Issues with ACL settings after updating to the latest cygwin.dll

Corinna Vinschen
Wed Feb 10 12:19:00 GMT 2016

On Feb 10 12:55, Corinna Vinschen wrote:
> On Feb  9 20:53, xnor wrote:
> > Here is what I would expect:
> > MyUser is in the group Administrators. Given the inherited permissions above
> > a Windows-created file should be shown as "-rwxrwxr--+ MyUser
> > Administrators"?
> Sorry, can't do that, *unless* you make "Administrators" the primary
> group in your user token(*).  Even though your account is *member* of
> the Administrators group, the group is *never* your primary group per
> Windows.  All local accounts, independently of their group memberships,
> have the group "None" as their primary group.  That's how Windows works,
> and that hasn't changed since at least NT4.
> Unless, of course, if you use a so-called "Windows account", one of
> those accounts which you login with using your email address (was that
> introduced with Windows 8?  I'm not sure).  In that case, the primary
> group in your user token is set to your user account itself.  So your
> primary group SID is your own user SID.  Duh!
> Corinna
> (*) There *is* a way to do that, but only inside Cygwin, see

Oh, and if it's not clear how this works under the hood, it's like this:

The Windows user token contains a couple of SID entries:

- The "user" SID
- The "owner" SID       (user and owner are not necessarily the same,
                         but, never mind)
- The primary group SID (which, it has to be said, is meaningless
                         in the Windows context and only kept for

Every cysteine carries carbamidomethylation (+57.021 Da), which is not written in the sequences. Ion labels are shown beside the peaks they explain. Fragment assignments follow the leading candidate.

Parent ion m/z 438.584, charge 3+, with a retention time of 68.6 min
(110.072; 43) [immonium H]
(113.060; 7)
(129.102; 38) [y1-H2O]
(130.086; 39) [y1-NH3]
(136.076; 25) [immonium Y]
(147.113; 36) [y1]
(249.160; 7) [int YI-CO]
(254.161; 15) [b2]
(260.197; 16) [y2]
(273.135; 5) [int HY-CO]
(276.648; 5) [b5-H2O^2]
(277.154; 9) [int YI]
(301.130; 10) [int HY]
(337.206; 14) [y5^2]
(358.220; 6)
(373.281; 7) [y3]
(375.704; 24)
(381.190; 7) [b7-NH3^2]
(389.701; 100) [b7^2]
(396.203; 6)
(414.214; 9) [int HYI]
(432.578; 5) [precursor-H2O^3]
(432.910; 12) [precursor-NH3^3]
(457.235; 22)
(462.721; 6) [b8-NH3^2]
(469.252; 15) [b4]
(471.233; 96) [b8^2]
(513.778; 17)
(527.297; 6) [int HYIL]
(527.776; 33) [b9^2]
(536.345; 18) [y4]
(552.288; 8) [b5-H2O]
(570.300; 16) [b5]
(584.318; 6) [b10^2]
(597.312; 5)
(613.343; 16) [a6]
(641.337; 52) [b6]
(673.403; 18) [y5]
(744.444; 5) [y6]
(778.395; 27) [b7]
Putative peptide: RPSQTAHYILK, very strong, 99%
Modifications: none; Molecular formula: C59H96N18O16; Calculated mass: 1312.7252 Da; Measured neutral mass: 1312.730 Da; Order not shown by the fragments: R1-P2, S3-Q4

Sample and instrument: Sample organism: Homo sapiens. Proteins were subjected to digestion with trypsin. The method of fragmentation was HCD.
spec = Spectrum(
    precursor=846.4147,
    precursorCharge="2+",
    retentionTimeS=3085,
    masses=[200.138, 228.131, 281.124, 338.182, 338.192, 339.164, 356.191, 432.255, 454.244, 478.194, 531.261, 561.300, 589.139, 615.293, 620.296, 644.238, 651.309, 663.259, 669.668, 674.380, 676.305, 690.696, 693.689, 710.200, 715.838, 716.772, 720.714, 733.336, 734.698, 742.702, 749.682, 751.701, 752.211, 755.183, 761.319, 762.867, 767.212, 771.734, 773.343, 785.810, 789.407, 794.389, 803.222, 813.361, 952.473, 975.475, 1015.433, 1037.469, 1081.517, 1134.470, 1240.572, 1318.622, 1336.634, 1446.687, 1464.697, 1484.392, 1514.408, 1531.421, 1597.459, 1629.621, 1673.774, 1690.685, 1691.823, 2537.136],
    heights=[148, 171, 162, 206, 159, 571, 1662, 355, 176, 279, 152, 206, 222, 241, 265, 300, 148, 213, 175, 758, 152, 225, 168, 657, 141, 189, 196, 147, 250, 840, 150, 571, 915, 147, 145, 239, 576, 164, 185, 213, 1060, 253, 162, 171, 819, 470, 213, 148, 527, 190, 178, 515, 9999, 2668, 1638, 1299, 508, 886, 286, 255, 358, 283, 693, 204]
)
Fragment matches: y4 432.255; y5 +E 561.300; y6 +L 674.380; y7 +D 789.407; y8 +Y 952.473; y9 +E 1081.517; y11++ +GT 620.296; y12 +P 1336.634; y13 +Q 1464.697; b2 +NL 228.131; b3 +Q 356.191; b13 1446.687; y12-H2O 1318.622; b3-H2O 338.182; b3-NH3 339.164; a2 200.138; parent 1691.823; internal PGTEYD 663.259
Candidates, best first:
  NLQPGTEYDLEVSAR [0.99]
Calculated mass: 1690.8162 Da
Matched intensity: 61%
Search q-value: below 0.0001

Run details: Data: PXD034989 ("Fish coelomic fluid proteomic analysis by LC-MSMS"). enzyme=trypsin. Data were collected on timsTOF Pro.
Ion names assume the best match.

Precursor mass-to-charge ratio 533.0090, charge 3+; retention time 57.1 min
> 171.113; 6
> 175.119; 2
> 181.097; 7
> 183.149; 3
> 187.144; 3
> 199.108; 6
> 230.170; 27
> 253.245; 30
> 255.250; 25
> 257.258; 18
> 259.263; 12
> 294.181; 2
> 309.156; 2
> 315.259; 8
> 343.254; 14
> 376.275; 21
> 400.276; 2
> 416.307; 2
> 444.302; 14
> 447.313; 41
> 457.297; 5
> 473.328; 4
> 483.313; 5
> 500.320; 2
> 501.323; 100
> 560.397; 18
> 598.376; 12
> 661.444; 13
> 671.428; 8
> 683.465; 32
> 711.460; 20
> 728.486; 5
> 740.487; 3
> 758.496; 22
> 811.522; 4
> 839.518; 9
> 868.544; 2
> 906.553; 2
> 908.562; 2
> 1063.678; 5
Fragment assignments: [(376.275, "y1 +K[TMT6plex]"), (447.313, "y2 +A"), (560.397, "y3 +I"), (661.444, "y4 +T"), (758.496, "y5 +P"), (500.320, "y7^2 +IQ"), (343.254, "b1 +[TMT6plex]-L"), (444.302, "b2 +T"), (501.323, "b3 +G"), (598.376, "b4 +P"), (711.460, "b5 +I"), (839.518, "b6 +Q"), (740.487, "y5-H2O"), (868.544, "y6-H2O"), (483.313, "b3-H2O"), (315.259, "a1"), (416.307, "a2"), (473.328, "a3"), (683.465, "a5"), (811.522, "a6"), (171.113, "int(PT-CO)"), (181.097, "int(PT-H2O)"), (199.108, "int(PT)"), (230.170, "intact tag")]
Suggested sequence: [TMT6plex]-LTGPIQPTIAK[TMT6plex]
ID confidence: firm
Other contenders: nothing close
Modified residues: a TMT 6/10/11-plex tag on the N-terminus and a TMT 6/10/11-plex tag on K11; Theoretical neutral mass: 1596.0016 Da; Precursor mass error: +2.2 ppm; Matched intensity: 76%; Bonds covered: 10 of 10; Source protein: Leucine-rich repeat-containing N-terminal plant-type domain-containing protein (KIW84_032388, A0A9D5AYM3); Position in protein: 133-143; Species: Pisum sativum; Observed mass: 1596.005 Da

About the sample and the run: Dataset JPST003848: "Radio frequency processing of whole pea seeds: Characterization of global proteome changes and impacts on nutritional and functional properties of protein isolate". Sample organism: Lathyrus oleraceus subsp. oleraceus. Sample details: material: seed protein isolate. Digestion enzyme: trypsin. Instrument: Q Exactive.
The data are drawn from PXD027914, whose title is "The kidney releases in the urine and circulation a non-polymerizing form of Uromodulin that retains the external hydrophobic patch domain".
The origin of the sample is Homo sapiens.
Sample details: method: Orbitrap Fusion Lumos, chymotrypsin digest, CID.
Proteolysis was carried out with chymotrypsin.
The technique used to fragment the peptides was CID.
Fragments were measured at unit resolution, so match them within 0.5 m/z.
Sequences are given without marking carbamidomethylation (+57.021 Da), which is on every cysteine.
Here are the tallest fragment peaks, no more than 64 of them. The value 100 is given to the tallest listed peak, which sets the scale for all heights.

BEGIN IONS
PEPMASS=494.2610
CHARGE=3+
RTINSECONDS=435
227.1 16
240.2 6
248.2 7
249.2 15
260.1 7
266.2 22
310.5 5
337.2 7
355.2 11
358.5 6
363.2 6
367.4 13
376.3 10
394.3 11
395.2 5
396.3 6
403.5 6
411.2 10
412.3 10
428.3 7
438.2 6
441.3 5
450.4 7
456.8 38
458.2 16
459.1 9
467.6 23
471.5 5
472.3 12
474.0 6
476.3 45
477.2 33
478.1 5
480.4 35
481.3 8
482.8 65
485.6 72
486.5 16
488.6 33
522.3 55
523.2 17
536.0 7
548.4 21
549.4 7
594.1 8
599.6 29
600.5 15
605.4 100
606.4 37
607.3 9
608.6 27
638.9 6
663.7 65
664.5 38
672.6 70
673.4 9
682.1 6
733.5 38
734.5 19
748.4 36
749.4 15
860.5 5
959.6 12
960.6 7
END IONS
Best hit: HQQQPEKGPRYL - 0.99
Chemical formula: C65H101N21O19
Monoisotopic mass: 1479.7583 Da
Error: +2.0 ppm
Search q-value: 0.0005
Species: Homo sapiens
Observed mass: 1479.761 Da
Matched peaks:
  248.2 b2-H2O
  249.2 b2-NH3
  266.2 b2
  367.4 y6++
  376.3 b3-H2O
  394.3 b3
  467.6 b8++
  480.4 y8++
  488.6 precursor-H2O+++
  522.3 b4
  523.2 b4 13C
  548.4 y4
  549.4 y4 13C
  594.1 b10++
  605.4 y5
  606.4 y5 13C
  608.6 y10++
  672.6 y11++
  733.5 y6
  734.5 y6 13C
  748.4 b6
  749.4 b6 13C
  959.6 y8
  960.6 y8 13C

POSIX compatibility)
- A list of group SIDs the user is member in.

For a local account, the primary group SID is set to "None", the local
group with RID 513.  For domain accounts this is typically the group
"Domain Users", the domain account with RID 513 (hmm...)

However, every process is allowed to switch the primary group entry of
its user token to *any* group mentioned in the group list, *or* even to
its user or owner SID.  If you use the aforementioned method to change
the primary group, what happens is that the first Cygwin process in a
process chain changes the primary group in its user token.  If the new
group is in the token's group list, this will work.

Child processes inherit the user token from their parent process, so
there's no reason to change the primary group again in a process tree.
Since that's a Windows property, this also works for non-Cygwin child

With the Administrators group there's a complication.  If you're running
a normal shell, it's running under UAC control.  UAC restricts the user
token of an admin user so that the admins group in the token group list
is "crippled":  The admins SID is still in the list, but with a flag
"DENY ONLY".  You're kind of not in the Administrators group anymore.
Only if an access check is performed, and the Admins group is denied
access to some object, this membership kicks in and denies the access.


Corinna Vinschen                  Please, send mails regarding Cygwin to
Cygwin Maintainer                 cygwin AT cygwin DOT com
Red Hat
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